At any rate, about 8 months and 25 days before “Junior” was born, Alexis and Portia bought an old house on a small piece of land nearby, sort of as an insurance policy as they were moving to Russia to live forever.
Photo of Wood-frame House
This land includes the spot where 8 eventful years later they would build the first brick home in the Blythewood area. It still stands today. But more about the brick house, and its design, later.
Photo of Alexis, Portia, and Portia’s Two Younger Sisters
I would say the story ends there, but it doesn't. Not by a long shot. And if I were writing a movie about her, this is where it would begin. But since the is the Blythewood Historical Society and Museum and not the Blythewood Book Club, I will only highlight the cinema-quality events that are relevant to the history of our little town.
Portia and Alexis arrived in Moscow in January 1913. They lived there so Alexis could teach at his university. After the thaw each year, they would move to Uzbekistan (called Turkestan in the book – it’s in southeastern Russia, two countries north of Afghanistan) so Alexis could run an agronomy lab during the warm, cotton-growing months. It was in Tashkent, Uzbekistan (1700 miles from Moscow), that they met Vladimir Gniessen, a fellow agronomist and member of the intelligentsia. Gniessen and his wife, Parascovia, would later escape the Russian Revolution ahead of Portia and Alexis and settle right here in Blythewood, on Syrup Mill Road.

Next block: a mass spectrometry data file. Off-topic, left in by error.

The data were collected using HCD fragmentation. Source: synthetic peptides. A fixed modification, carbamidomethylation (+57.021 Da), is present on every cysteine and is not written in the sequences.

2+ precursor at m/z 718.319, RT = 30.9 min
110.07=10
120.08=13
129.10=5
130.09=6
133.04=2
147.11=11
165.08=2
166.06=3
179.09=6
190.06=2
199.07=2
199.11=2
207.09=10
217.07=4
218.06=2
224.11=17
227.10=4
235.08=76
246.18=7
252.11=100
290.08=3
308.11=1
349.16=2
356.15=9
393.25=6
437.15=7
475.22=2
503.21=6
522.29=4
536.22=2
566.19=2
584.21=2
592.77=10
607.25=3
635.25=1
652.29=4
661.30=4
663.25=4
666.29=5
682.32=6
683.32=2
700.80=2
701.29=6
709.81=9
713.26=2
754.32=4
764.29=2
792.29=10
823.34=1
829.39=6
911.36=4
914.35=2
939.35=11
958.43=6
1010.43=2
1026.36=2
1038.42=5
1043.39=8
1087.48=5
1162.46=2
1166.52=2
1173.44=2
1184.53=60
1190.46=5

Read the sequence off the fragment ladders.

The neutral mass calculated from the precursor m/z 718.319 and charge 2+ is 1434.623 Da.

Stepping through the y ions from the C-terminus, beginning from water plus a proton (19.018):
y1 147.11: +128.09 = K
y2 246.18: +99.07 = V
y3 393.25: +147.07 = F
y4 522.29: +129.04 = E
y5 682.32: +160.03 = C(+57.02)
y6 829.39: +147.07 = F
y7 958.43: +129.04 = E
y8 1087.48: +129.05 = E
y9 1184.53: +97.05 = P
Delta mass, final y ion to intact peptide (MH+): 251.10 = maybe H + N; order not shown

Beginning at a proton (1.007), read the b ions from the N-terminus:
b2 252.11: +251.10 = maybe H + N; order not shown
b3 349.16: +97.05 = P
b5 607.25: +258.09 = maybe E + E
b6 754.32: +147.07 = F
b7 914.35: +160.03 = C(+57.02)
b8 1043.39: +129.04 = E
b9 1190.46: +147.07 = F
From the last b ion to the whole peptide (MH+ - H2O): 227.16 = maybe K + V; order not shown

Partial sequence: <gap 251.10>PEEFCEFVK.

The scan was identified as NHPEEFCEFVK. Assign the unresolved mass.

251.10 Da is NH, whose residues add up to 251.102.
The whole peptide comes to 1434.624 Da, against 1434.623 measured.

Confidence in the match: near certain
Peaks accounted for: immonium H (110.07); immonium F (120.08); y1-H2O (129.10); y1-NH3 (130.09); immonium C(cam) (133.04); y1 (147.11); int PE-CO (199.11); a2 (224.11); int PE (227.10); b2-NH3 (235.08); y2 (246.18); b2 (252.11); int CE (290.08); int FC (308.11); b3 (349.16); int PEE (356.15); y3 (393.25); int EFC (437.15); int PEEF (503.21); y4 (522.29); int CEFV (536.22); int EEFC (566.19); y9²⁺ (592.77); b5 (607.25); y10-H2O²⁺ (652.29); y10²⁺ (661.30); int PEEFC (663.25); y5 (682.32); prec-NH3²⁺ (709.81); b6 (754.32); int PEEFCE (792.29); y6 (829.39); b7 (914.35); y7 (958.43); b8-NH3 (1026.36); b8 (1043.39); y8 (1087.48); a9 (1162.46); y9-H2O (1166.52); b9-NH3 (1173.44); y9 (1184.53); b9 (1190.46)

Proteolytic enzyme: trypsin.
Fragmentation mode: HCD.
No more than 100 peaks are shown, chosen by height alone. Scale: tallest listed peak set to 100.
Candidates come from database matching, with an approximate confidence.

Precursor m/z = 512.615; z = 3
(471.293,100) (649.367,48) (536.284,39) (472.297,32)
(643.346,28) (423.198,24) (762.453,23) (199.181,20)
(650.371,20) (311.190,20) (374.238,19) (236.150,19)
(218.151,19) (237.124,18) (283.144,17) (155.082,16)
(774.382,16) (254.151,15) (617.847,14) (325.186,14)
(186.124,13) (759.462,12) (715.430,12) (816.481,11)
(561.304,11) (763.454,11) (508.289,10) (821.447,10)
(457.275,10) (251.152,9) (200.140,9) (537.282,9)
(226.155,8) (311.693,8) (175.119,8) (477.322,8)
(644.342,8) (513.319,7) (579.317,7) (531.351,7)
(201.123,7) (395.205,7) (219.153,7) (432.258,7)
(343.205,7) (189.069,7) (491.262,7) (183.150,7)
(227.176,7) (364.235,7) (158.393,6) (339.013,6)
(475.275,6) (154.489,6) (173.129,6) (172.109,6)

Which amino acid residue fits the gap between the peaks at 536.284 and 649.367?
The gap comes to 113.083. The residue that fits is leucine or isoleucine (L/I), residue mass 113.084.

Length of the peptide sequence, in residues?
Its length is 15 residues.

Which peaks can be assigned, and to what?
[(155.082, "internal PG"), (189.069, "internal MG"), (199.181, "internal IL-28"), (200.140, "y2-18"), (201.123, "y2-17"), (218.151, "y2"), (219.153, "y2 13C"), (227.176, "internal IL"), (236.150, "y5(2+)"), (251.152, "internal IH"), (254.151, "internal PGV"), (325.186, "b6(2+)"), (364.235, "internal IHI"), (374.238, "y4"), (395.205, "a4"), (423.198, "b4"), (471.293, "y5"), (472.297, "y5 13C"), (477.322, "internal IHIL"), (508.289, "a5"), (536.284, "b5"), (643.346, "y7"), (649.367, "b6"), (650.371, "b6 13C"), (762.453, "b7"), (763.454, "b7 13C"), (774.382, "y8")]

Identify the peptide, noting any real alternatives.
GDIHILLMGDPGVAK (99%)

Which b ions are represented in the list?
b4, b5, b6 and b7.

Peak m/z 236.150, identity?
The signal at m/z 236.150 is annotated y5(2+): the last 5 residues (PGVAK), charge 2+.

A Turkestanian Medical Practice
It was in summers in Uzbekistan that Dr. Portia perfected the art of early 20th Century diagnosis. She had had experience in Charlotte, but now she was seeing patients with a wide variety of medical issues, knowing she could not simply refer them to a specialist. In her book she describes challenges involving eyes, teeth, typhoid fever, measles, broken bones, and childbirth. In her book she points out that she could tell a lot about the health of one of her patients from his teeth. She treated the Muslim peasants living near the farms Alexis studied.
She also had to deal with ignorance and with men who treated their wives no better than cattle. She knew in some cases that if she didn’t restore a particular woman to good health, he husband would simply abandon her and buy a new one. She also saw firsthand the importance of prenatal care and what happens when there is none. And she would be paid much the way she would be paid when she practiced in Blythewood – in produce. Pomegranates, grapes, raisins, and whatever else was available.